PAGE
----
Review by Paul Castles
Release date: 29 January 2016
It seems as though trying to unravel the mystery surrounding dark experimental French outfit Spektr requires the collective detective skills of Poirot, Miss Marple and Cagney and Lacey.
Certainly my own research has so far proved embarrassingly fruitless. I can share with you that Spektr is a two-man instrumental outfit who started out around 2000 and this is their fifth full length release. Well that’s good enough for me.
The Art To Disappear is an almost entirely instrumental release, the extremities of which at times bring to mind elements of Anaal Nathrakh and Norwegian jazz/black metal group Shining.
While there are some passages of musical enlightenment Spektr are at their most disturbing when venturing down the darkest of avenues such as on the 50-second ‘Kill Again’ when those words are uttered repeatedly against a grey and dissonant backdrop.
Through their warped ambient sonic soundscapes Spektr seek to open doors into the psyche that most would prefer to remain closed.
There are fragments of evil nestled with the cacophonous rage that is whipped up repeatedly on energetic outbursts such as ‘From the Terrifying to the Fascinating’.
The dynamics furrow deep and while you can sense the closeness to Satan within its fire, it’s not as easy to engage with as conventional black metal bands, for example the likes of Watain and Belphegor.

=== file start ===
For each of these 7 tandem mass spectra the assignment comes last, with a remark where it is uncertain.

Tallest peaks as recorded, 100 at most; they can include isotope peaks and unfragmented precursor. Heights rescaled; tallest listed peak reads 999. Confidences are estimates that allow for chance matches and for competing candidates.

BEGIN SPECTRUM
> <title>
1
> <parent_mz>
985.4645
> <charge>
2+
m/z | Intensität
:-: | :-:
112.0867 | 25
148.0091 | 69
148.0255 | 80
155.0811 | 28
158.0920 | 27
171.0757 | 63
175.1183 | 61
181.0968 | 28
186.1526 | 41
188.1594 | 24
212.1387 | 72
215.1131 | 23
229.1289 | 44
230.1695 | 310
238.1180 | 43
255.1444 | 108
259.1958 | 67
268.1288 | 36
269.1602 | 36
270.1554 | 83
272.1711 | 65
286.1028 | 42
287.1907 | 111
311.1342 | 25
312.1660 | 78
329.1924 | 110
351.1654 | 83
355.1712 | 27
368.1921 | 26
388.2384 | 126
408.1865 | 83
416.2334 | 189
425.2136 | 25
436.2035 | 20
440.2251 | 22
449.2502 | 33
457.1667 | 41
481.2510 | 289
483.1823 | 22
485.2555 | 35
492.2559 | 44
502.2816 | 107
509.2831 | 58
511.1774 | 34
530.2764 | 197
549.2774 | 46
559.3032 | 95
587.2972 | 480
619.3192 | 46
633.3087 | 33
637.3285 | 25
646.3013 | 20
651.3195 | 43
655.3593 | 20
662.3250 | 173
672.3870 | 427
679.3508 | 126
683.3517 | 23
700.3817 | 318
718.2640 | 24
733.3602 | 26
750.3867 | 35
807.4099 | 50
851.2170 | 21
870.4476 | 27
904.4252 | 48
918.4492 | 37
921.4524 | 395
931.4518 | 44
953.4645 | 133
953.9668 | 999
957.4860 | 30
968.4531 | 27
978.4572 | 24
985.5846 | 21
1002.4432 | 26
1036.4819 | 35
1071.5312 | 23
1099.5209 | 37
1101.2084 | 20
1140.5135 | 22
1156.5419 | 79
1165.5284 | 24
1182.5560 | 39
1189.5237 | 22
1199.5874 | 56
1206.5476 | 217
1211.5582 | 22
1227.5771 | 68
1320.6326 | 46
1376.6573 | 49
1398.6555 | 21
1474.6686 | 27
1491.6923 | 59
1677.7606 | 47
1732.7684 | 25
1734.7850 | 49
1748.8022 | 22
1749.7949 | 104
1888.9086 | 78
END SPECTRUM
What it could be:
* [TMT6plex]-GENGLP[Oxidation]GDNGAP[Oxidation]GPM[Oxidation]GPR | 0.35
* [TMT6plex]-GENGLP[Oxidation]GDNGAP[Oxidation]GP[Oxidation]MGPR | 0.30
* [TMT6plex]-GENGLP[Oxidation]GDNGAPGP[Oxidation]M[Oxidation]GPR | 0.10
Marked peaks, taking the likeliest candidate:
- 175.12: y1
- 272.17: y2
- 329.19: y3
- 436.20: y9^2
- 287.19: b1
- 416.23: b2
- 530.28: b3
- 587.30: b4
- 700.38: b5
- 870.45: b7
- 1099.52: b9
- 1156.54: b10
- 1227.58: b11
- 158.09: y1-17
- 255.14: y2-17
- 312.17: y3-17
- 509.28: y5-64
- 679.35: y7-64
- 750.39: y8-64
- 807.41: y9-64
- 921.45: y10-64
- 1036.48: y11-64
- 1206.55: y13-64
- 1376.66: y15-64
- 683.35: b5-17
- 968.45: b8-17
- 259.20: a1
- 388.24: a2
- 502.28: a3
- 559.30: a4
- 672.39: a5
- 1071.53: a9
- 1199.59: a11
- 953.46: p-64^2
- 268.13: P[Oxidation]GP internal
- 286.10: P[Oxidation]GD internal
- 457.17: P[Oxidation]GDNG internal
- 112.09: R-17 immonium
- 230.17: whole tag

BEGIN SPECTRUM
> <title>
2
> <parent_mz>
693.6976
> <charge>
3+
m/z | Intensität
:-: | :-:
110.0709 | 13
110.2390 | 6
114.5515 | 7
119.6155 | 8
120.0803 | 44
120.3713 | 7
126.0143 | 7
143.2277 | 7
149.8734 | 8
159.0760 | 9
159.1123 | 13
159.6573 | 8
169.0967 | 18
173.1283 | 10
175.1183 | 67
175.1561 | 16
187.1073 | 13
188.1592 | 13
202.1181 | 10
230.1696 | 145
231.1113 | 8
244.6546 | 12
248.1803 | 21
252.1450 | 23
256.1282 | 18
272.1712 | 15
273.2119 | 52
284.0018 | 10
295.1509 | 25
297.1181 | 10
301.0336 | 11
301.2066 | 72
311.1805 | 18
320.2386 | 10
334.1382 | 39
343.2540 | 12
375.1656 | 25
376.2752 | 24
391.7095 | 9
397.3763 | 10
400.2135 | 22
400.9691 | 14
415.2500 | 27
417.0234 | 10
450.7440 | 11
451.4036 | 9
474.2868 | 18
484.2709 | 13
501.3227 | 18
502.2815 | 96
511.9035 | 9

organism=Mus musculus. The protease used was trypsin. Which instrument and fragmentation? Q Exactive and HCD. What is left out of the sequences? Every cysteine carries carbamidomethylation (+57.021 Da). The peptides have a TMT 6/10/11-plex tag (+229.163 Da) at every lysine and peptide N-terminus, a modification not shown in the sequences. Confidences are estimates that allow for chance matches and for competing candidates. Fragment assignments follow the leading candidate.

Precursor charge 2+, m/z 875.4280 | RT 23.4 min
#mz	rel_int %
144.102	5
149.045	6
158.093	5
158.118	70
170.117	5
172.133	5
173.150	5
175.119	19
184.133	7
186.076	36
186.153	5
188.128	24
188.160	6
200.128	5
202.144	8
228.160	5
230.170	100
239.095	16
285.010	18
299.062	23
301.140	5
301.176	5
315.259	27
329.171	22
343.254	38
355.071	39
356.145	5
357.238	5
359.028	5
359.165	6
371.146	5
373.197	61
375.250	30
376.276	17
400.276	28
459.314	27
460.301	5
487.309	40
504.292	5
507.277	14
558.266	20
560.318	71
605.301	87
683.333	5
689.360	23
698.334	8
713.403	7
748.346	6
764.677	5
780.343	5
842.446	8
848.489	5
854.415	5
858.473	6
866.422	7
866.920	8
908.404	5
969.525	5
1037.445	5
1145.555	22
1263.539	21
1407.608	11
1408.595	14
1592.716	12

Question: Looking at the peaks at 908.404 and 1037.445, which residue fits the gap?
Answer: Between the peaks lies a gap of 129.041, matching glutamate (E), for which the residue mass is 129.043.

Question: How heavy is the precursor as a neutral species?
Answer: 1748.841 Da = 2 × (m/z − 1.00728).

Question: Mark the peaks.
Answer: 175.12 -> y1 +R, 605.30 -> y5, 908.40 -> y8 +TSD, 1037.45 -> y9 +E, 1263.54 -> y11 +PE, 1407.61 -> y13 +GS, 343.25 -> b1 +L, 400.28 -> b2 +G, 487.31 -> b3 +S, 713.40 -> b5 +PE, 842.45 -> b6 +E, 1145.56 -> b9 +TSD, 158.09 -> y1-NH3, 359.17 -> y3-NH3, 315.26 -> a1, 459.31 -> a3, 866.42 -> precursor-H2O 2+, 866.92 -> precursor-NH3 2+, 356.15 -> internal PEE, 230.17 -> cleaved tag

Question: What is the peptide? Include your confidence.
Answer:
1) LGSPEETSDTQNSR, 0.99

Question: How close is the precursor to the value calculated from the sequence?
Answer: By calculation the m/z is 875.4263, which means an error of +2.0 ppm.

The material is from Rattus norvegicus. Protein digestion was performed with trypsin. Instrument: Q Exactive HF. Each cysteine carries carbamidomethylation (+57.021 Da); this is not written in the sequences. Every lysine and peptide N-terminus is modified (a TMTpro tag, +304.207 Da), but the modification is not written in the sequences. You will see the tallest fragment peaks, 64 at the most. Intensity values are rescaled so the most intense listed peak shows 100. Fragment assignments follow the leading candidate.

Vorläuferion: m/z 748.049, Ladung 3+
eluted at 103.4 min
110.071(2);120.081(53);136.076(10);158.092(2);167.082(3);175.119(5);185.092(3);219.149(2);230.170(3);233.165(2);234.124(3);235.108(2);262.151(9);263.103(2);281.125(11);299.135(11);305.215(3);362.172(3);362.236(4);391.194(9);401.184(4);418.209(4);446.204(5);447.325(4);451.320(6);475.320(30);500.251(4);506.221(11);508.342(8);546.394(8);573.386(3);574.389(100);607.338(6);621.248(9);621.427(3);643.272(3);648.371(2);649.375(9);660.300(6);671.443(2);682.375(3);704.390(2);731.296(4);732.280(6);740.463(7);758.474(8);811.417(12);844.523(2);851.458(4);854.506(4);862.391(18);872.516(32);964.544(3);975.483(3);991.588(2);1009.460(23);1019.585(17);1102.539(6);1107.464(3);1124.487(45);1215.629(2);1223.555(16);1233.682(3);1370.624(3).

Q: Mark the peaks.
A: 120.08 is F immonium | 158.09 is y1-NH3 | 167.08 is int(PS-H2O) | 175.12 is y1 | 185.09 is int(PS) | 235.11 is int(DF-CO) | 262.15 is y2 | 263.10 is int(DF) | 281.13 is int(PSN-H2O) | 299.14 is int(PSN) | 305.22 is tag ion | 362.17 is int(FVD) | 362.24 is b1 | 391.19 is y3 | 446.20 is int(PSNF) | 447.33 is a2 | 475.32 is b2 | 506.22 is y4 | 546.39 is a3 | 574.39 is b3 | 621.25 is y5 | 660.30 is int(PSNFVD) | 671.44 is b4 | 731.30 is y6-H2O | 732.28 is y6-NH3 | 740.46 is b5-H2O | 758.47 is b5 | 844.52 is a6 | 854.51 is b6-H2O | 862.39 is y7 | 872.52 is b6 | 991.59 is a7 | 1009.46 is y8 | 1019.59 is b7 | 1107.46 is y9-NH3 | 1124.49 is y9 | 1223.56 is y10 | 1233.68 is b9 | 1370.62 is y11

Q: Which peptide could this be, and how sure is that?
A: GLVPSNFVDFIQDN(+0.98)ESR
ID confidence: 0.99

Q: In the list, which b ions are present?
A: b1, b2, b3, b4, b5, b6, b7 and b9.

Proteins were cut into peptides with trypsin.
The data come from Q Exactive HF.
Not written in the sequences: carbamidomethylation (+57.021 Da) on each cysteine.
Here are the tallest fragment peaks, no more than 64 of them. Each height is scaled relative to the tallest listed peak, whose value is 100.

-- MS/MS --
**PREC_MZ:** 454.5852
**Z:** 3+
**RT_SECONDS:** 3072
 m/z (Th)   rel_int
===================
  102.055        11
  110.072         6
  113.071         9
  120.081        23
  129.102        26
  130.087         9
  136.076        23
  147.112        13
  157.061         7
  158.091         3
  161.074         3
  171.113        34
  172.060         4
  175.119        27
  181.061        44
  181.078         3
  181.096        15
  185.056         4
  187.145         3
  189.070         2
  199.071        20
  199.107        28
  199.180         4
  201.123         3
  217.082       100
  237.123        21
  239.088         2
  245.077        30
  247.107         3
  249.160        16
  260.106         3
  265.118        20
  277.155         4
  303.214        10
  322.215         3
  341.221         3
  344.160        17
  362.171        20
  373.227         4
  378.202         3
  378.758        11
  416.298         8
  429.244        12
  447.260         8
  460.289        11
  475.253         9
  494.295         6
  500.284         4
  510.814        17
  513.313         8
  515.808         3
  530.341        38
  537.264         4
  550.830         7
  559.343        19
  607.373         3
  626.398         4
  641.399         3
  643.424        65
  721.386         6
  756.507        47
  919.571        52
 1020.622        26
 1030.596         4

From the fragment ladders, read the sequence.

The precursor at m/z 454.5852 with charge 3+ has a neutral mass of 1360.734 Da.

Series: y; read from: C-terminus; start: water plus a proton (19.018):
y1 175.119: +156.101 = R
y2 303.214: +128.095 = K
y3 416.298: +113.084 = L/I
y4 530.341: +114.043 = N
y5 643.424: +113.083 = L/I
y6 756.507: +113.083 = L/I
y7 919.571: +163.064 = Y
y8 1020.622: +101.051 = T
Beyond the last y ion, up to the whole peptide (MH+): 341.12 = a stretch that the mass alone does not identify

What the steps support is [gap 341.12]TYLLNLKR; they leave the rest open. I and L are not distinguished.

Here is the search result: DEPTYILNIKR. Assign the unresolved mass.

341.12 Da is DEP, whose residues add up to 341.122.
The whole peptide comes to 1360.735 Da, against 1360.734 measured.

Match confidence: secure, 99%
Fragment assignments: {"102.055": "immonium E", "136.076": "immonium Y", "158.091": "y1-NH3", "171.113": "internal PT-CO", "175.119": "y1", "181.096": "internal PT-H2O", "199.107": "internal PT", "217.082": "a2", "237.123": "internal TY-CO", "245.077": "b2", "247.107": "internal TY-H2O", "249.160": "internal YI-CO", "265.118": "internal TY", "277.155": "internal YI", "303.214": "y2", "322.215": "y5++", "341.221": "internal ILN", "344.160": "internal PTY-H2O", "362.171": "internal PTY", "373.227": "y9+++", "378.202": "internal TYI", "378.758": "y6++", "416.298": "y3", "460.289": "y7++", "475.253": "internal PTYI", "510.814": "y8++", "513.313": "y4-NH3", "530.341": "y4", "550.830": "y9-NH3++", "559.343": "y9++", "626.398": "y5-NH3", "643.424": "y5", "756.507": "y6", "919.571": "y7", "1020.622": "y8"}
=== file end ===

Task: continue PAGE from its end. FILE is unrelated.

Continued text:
‘That Day Will Definitely Come’ at times is wrapped in a blanket of solitude, saying little and going nowhere, whilst at other moments it is though the shackles of hell are trying to be shaken off by someone who feels their destiny with the Demon can be delayed a little longer.
This is clearly not an album for your average dinner party or special family celebration. Don’t expect Spektr to be headlining the Academy any time soon.
But for those prepared to look deeper into the abyss, then Spektr’s musical accompaniment could scarcely be better, as on ‘Your Flesh is a Relic’ a blinding and chaotic headspin of frenzied grooves and thrashing waves.
The album’s title track is an epic 10-minute album closer, with moody monotony interlocking with some wall climbing riffs. As the tempo escalates it again twists away into some softer abstract moments that eventually fade into oblivion a deep voice occasionally whispers a line from the shadows.
The Art to Disappear is an album that you’ll come back to, taking more from each on each occasion. It has more catacombs to explore than a gothic church and is almost as scary.
9 out of 10
- Through the Darkness of Future Past
- Kill Again
- From the Terrifying to the Fascinating
- That Day Will Definitely Come
- Soror Mystica
- Your Flesh is a Relic
- The Only One Here
- The Art to Disappear